I also like speed and racing, but after some close calls (nowhere close to yours) I decided to push my limits going UPHILL, go faster in that 17% climb where 10 mph is the speed of light. And outside of bicycles, there are infinite challenges, running a mile under 5 minutes, learning to swim butterfly, or in strength training, going for the gimnastic ...


1

I would try something less expensive first. For me, switching to Kool Stop brake pads has worked even better than toeing in when in resolving this type of vibration. I'm not surprised that replacing the front wheel didn't affect the problem since it's not likely to be the cause of the vibration.


1

Yes, you can use that bike for touring. Probably not "proper loaded touring" which is the most traditional type, but light touring, i.e. sleeping in hotels and not carrying a lot of food or luxury items like a laptop. You have a few options to outfit the bike with a modest amount of cargo capacity: Tubus Fly Classic rear rack with the Tubus QR axle ...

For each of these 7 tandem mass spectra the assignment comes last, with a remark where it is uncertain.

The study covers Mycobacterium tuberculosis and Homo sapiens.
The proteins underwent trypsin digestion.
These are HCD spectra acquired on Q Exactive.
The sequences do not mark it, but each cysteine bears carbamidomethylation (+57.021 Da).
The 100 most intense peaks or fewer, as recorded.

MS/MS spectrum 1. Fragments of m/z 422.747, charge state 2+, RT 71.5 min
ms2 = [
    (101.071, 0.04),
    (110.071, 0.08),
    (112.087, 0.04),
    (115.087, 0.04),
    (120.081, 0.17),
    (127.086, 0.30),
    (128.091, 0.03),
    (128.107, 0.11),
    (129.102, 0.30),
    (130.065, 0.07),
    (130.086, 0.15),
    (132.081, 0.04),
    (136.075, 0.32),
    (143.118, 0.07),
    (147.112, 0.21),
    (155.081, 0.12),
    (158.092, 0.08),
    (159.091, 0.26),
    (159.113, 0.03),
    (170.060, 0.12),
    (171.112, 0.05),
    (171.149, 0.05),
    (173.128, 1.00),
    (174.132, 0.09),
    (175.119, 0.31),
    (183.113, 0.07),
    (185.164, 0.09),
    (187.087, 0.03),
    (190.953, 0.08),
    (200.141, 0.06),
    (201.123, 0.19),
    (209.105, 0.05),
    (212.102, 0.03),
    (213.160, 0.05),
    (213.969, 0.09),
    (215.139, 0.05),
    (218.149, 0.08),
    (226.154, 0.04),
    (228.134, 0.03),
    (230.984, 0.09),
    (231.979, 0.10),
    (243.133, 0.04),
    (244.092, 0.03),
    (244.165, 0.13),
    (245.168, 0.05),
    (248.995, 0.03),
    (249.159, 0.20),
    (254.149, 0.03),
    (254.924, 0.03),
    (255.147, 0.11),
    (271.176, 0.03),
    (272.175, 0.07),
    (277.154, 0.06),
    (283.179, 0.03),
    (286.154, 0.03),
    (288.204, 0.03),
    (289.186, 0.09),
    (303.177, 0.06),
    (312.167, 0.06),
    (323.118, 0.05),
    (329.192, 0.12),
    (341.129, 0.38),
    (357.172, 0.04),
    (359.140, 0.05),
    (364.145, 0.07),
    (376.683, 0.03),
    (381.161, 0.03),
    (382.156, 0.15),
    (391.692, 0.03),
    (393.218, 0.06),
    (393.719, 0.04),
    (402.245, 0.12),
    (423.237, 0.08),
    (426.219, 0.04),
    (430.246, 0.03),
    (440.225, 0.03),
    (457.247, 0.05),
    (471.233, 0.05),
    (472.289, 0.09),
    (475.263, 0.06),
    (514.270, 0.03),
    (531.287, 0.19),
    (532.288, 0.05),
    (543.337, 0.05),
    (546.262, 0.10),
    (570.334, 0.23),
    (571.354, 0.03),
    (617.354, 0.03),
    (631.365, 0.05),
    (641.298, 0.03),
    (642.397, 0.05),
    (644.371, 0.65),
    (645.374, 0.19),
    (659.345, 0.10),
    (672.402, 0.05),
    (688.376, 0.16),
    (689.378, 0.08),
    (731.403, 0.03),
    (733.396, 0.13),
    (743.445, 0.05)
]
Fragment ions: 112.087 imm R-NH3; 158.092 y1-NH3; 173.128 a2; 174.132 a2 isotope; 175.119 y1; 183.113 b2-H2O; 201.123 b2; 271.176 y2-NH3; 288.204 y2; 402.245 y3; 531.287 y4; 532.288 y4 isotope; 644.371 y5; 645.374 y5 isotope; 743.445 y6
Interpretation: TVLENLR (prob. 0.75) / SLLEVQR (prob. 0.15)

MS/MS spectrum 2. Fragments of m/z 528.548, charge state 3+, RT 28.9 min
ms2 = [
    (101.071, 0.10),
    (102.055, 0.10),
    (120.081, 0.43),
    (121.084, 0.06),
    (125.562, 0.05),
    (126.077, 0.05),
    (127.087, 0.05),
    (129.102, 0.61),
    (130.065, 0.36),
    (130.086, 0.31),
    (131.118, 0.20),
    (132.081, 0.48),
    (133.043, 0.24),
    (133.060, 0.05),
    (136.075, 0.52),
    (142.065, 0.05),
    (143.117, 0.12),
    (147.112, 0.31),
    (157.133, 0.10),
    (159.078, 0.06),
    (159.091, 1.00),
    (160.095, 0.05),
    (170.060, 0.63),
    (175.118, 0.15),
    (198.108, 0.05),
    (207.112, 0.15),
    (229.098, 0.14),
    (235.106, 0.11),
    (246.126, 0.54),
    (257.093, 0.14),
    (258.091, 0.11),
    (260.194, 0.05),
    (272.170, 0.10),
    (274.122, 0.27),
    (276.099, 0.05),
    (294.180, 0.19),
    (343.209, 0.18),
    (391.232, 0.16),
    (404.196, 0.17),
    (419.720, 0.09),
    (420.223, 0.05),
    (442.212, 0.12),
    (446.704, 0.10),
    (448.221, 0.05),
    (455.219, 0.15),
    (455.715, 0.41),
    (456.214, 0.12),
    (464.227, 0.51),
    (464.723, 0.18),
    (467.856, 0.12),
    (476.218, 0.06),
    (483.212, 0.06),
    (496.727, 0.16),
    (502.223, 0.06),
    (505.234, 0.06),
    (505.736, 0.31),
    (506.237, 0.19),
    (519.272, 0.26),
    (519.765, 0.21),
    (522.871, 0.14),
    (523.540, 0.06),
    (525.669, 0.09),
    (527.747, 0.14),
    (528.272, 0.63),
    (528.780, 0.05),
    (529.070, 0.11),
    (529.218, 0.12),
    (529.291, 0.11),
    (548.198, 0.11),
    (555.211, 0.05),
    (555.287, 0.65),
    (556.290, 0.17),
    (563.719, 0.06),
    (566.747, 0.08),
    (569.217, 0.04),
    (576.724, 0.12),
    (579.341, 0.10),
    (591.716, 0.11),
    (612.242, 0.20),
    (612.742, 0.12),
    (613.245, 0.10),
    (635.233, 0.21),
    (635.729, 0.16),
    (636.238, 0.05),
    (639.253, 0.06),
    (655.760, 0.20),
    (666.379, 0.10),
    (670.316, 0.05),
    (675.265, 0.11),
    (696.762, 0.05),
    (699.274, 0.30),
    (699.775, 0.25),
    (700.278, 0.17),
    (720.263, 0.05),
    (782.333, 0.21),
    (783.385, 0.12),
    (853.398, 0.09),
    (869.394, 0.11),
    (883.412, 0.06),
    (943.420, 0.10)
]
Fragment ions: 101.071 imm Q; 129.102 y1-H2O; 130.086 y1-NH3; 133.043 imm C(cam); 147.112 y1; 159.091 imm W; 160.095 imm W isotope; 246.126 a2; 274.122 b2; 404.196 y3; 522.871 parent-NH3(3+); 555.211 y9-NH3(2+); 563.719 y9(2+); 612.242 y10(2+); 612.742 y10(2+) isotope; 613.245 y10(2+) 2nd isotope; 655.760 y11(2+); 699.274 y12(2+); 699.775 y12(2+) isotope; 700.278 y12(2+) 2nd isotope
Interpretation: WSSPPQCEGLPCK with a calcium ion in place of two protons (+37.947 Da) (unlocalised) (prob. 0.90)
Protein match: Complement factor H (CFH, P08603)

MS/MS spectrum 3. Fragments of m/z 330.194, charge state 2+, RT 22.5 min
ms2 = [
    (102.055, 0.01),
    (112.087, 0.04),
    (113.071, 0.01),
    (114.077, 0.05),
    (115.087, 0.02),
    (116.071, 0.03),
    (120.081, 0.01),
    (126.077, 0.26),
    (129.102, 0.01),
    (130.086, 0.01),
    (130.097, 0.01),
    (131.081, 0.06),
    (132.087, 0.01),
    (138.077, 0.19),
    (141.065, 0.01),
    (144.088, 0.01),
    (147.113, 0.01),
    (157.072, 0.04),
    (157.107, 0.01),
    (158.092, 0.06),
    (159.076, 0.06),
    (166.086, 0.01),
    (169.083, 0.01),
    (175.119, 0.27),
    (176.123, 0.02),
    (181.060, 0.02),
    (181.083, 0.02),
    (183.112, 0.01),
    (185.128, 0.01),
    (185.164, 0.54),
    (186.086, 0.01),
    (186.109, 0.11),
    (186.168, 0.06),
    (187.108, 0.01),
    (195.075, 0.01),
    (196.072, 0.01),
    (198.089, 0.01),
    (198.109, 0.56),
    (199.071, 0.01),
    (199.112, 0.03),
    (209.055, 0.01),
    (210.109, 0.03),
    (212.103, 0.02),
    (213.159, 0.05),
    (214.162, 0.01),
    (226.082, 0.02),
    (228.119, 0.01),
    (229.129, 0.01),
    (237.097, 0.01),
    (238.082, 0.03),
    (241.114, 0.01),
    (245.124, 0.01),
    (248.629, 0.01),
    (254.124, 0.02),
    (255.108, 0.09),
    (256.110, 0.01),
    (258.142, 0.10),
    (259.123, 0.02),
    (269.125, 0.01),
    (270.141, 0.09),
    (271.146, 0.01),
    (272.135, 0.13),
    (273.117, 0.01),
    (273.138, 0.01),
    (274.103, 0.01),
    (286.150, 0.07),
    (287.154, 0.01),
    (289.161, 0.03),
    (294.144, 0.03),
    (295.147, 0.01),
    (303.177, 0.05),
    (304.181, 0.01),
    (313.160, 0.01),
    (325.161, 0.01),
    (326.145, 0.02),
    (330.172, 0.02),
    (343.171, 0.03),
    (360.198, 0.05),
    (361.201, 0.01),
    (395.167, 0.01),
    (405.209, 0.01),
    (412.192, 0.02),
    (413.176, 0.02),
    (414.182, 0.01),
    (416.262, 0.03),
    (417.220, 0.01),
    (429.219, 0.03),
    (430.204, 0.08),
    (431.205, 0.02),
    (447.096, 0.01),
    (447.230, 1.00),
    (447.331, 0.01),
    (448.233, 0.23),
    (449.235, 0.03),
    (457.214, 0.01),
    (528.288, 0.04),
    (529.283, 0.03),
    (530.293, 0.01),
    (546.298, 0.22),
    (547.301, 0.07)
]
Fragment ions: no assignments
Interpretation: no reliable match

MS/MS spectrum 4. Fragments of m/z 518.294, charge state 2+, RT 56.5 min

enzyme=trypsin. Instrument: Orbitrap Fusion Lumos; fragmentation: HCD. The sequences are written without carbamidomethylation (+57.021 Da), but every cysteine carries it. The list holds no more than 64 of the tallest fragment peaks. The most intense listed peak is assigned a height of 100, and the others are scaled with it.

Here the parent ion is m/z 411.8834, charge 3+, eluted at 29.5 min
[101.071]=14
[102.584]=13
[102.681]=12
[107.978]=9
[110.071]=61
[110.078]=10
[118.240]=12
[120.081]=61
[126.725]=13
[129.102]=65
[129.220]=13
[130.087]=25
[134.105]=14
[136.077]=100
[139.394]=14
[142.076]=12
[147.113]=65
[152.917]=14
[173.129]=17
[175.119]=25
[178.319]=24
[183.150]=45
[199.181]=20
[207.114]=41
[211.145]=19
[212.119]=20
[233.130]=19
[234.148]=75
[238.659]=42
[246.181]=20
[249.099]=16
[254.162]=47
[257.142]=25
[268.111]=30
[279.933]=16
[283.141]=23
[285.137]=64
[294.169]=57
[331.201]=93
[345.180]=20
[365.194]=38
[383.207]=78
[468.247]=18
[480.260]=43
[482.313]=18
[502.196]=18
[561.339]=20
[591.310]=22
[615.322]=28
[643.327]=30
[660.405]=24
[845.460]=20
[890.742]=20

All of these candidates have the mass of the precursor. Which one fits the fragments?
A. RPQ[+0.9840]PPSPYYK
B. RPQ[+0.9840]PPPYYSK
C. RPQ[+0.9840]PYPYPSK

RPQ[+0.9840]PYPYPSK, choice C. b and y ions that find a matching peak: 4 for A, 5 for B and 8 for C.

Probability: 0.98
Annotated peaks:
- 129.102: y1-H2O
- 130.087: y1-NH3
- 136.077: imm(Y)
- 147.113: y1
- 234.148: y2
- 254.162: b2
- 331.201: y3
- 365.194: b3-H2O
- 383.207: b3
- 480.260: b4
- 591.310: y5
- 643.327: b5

1

The Novara Safari is a bike designed for off road touring. Novara Safari Bike With a load you are not going to be doing real technical stuff. But you should be a be able to handle "improved trails". The biggest tires it will take is the best thing you can do - and practice. The link says it has Alex ATD 470 rims. Those are not high end rims and more of a ...


1

I haven't built a bike trailer but used a B.O.B. Yak for a trip from the UK down through Europe. It was a great trailer and we were able to fit a large 2-man tent in there plus other stuff. We also had front and back panniers. See here: http://www.bobgear.com/bike-trailers/yak I now use a Burley D'Lite with 2 toddlers in it. Even though you could fit ...


1

According to bike rumors, these two bikes have different Cr-Mo tubing, with one being a higher end material. You can find more information here


1

I also have enjoyed riding with a Cannondale Headshok (Silk Tour 700). I agree with you, weight and stiffness are non-issues with HeadShok type suspension, I think they are fantastic for producing a comfortable aluminium tourer but I may be biased! I think that people who have not riden this type of shock don't understand its advantages. When it is locked ...